Settling Accounts on Peak Oil

In 2005, New York Times columnist John Tierney and Houston investment banker Matt Simmons made a bet on the average price of oil for 2010, to be settled today, January 1, 2011.

Simmons died in August, 2009 [on August 8, 2010], but by that time it was reasonably certain that he was on the losing end of his bet with Tierney. Simmons had wagered that the average price of crude oil for 2010 would be above $200, measured in 2005 dollars.

The average oil price in 2010 was around $80 per barrel, or $71 adjusted to 2005. When they made the bet, the price was $65.

The series record stands at Free Market 78, Rev. Malthus 0.

Matt Simmons was nobody’s fool. His firm, Simmons and Company International, specializes not in oil companies, but in the “oilfield services” sector, providing investment banking services to the drilling contractors and specialized service providers who work for the oil companies. It’s a business that depends on having a feel for the direction of energy prices, because these companies’ fortunes rise and fall with the price of a barrel of oil or an mmbtu of natural gas. To that end, the company’s engineers and analysts studied worldwide trends and developed their own forecasts.

Simmons’ book Twilight in the Desert: The Coming Saudi Oil Shock and the World Economy, was published in 2005. After studying the available published technical literature on the Saudi oilfields, Simmons and his team concluded that the Saudis were fighting depletion of the mighty Ghawar oilfield, the world’s largest. Simmons also cited the rapid decline in Mexico’s offshore giant Cantarell Field, the last field discovered (in 1976) with a daily flow capability in excess of 1 million barrels.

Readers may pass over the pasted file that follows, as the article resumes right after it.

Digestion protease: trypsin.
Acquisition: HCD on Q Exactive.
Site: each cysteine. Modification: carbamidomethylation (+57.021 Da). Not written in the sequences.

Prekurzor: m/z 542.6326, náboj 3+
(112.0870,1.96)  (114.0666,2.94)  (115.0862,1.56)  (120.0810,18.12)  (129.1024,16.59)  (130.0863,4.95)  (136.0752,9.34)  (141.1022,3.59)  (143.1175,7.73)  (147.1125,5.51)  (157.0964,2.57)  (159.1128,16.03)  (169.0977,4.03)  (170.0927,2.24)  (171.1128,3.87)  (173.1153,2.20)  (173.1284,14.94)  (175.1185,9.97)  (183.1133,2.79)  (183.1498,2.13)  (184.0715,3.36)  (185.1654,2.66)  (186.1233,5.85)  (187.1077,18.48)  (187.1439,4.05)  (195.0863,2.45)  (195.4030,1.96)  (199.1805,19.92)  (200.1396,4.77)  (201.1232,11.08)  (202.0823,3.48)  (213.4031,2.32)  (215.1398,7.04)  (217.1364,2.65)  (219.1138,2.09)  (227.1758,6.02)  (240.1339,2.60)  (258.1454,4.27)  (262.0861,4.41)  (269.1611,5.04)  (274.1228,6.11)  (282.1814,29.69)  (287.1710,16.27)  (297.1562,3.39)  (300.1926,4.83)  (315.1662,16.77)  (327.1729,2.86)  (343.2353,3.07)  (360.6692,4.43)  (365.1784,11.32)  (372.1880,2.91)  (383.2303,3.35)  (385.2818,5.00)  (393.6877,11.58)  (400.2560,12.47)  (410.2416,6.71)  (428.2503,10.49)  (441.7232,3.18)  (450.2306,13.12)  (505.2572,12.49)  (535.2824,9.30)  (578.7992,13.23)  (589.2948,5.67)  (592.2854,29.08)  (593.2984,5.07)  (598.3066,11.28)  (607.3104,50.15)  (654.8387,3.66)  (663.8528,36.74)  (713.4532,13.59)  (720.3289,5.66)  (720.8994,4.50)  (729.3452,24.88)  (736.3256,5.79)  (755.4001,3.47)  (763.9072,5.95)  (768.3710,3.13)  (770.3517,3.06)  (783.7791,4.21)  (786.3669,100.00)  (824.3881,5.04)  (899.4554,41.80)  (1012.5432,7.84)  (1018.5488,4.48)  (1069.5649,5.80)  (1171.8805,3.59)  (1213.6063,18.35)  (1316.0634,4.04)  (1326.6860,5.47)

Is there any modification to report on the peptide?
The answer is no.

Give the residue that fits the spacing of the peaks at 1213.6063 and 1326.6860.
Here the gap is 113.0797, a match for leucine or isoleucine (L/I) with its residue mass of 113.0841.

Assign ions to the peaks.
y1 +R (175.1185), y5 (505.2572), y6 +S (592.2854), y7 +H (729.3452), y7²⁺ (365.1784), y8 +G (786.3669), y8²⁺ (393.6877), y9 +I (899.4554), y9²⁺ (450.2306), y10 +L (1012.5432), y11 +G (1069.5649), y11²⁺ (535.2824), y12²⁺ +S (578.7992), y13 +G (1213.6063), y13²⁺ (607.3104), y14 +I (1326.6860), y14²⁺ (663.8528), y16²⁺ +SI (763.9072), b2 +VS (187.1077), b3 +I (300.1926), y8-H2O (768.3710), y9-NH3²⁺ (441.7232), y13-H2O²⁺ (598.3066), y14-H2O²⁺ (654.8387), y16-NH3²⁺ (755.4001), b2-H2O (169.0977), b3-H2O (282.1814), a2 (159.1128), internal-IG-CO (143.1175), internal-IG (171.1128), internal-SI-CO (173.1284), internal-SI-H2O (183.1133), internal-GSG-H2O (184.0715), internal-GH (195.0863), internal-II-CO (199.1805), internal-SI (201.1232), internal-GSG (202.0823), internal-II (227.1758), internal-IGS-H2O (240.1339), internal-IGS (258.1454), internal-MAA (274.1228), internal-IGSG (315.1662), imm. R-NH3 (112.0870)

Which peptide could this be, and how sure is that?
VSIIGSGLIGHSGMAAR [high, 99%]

Simmons was concerned that the national oil companies which now control the vast majority of global oil reserves lack transparency, and actually have a built in bias to publish high-side estimates of their reserves, all the better to maintain political power.

So Simmons, concerned about a sudden supply pinch, became one of the leading Peak Oilers. He left Houston and day-to-day leadership of his firm for the shores of main. There he was to found the Ocean Energy Institute, dedicated to the development of ocean-based wave and wind renewable energy.

(I must say that I share some of the supply concerns, but I’m less of a Peak Oiler than a Plateau Oiler. I think the days of really cheap oil are [mostly] behind us, partly because of NIMBY and other concerns, and that in the future we’ll be able to maintain levels of production to which we’ve become accustomed only by looking for it in more inaccessible and high cost areas. In a future diary, I’ll expound on the reasons why, if the spirit moves me.)

(The Simmons-Tierney wager wasn’t the first such test of Malthusian theory. In 1980, business professor Julian Simon famously wagered with professional doomsayer Paul Ehrlich over the prices of a market basket of five commodity metals. Simon won going away. Ehrlich is presently an esteemed professor at Stanford; one of his co-venturers was John Holdren, currently serving as President Obama’s Science and Technology Czar. Doomsaying sells more books and gains more esteem from Ivory Tower types than Free Market Capitalism, no matter how many contests the Free Market wins.)